There are three places no one wants to be: the office on Monday, the dentist’s chair and jail. So, a prison theme would seem an unlikely motif for a new Chicago watering hole, yet that’s exactly what you have in Lockdown Bar—and by incorporating some familiar elements from other popular local bars, it works. Exchanging hard labor for hard rock, sporting an edgy, industrial look and offering numerous daily specials, Lockdown Bar can make for an interesting escape.
Before Lockdown Bar, Empty Bottle pretty much had this corner of Ukrainian Village to itself, with the exception of a few Polish tawernas where patrons still call their beer piwo. So, it’s hard to miss the newly rehabbed corner storefront across the street, with its over-sized black banner stretched across the building and dual glass garage doors that retract to open up the front of the bar. The room itself is rectangular and on the cozy side. A service bar claims the southern wall, with a little caged alcove above housing the bar’s resident prisoners. Table seating hugs the perimeter, while a partially-barred and raised space offers a few more tables at the back of the room. Exposed ductwork, diamond-stamped chrome plates along the walls and occasional soft-core lesbian erotica adorn the space, which gets most of its light from banks of video monitors that outnumber those on the bridge of the Starship Enterprise.
The primary purpose of those monitors is to broadcast live performances from the history of rock, and or, roll, as Lockdown Bar claims to be the first “virtual venue” in the city. (Lose the video, however, and you have AliveOne, which has been rocking Lincoln Park for years.) Just as often however, you’ll find a blaring soundtrack, with many of the monitors taken over by sports—the bar does kill the music for weekend college and pro football. And when I say blaring, I’m not exaggerating, especially when the bar goes full metal racket on weekends. You won’t see anyone in Lockdown Bar on their cell phone. You’ll have to step outside, like a smoker, to make or take a call.
Drinks at Lockdown Bar are pretty straight forward, with six taps supplemented by 41 cans and bottles, enough to find something agreeable to most palates. The hard liquor selection is fairly basic, as well. You won’t find a selection of house cocktails or a menu-length whiskey list here, but very hipster-friendly drink specials are offered every day of the week. Got ten bucks? You can probably buy yourself a PBR and Jamo hangover; and even the Belgian imports run no higher than $7. If imitation is the sincerest form of flattery, then the folks at Kuma’s Corner can take a bow, because by the time you reach Lockdown Bar’s menu it’s impossible not notice the similarities. No less than 15 10-oz. specialty burgers are the highlight of the menu, each with a name that incorporates the bar’s prison-rock theme. Build-your-own mac & cheese is also popular, but the standard house side, topped with breadcrumbs and crumbled bacon, is plenty good as is. Prices are fairly in tune with the quality of the food, but I’m pretty sure this marks the first appearance of the $15 burger in Ukie Village. [Editor’s note: I recently ordered the $13 Buffalo Bill burger medium rare and received well done 20 minutes later. Not even a Goose Island Green Line could replace the moisture sucked out of my mouth by this tasteless, pre-formed patty…]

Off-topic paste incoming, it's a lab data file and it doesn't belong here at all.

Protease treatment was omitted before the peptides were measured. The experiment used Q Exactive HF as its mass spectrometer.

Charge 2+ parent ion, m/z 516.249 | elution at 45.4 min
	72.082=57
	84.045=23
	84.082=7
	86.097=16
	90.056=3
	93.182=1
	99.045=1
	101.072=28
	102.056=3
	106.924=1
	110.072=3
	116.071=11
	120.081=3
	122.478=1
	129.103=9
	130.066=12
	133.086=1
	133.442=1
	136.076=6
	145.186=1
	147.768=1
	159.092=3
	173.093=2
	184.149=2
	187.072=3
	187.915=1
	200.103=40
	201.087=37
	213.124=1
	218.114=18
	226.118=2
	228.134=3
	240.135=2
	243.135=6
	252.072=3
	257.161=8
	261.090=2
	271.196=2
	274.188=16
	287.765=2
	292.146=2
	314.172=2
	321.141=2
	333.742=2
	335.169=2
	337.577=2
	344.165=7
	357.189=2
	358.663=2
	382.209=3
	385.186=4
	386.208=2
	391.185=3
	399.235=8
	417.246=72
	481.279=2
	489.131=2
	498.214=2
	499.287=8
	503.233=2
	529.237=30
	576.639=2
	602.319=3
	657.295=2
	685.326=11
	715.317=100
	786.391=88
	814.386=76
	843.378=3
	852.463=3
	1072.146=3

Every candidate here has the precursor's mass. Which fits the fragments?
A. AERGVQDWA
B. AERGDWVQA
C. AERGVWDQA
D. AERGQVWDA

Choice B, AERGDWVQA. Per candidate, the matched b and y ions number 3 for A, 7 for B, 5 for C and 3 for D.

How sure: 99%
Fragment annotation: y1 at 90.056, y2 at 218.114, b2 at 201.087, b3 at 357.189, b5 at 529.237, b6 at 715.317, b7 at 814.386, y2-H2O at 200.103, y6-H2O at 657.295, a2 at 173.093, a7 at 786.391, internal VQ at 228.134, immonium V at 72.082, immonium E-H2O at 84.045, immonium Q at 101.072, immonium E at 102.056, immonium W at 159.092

The vibe and clientele are much as you might expect and are largely drawn from the surrounding neighborhood. Dress is casual and the lighting dim, so no need to spend more than five seconds in front of the closet. Those without a tat (or three) might find themselves in the minority, but the under-40 crowd maintains a pretty mellow profile, in contrast to the turbo-charged sound system. Conversation is best accomplished from a distance of 12″ or less, so use the opportunity to introduce yourself to someone who is easy on the eyes. You’ll usually find plenty of open space before 9pm, but later things can get a bit more crowded. Lockdown Bar is open until 2am Sunday-Friday and 3am Saturday and, in addition to being open for both lunch and brunch, the kitchen remains open until last call.
If you have a taste for burgers, an eye for good drink specials and an ear for “live” music, you’ve been hereby sentenced to an evening at Lockdown Bar. If you like Lockdown Bar, be sure to check out Twisted Spoke in West Town, the aforementioned Kuma’s in Avondale, Villain’s in Printers Row, or the nearby hot dog stand, Felony Franks. For more information, check out the Lockdown website. For those about to rock, I salute you.